Region, Drop in hydropower production by 13%, to 1.77 TWh

, SEE Energy News

The relatively warm weather during most of December influenced the decrease in electricity consumption for heating in Southeast Europe. An additional driver of lower spending during the last week of last year was reduced economic activity due to the New Year holidays.

The demand for electricity fell in all markets of Southeast Europe, by a total of 12%, to 1.43 TWh. Romania saw a 16% drop in consumption, while Croatia and Bulgaria also saw a significant drop in demand of around 15%, as temperatures were around 5 degrees above seasonal norms. Greece recorded a weekly drop in electricity consumption by 10%.

Production from variable renewable energy sources in Southeast Europe fell by 24% during the week, to 1.12 TWh, mainly due to lower wind production in most markets. It was reduced by 35% compared to the previous week, to 830 GWh. Most markets in the region recorded lower wind energy production, with Greece recording the largest drop – by as much as 70%.

The production of solar energy in the region recorded a moderate growth of 12%, to 355 GWh. Most markets in the region recorded an increase in solar production, with Hungary and Greece recording the largest increase, by 38% and 19%, respectively, compared to the previous week. Bulgaria recorded a 14% drop in solar production.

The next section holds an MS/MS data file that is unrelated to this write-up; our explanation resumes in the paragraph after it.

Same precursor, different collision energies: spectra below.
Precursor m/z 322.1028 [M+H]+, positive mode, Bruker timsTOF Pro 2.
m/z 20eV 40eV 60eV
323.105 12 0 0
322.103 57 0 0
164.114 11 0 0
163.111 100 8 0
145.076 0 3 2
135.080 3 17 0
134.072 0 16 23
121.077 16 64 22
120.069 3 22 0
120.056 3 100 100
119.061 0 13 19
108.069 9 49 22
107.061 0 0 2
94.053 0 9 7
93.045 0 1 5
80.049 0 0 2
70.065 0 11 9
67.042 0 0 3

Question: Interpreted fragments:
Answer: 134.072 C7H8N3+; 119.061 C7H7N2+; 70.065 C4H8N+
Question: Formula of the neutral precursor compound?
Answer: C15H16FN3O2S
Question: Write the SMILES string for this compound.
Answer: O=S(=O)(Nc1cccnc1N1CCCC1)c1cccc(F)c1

Greece significantly reduced production from variable RES compared to the previous week, by 36%, to 174 GWh.

The total production of hydropower in the region decreased by 13%, to 1.77 TWh. All markets in the region, except Romania, registered lower hydropower production, with Croatia and Bulgaria recording the biggest drop, by 35% and 40%, respectively, to 123 GWh and 38 GWh.

Greece and Serbia also recorded a drop in hydropower production, while Romania was the only country in the region to report a 14% increase in hydropower production, to 294 GWh.

Thermal energy production fell in all regional markets, driven by a significantly lower demand for electricity and a significantly lower price of imported electricity compared to the previous week. As a result, there was a noticeable drop in thermal energy production by 14%, to 7.54 TWh.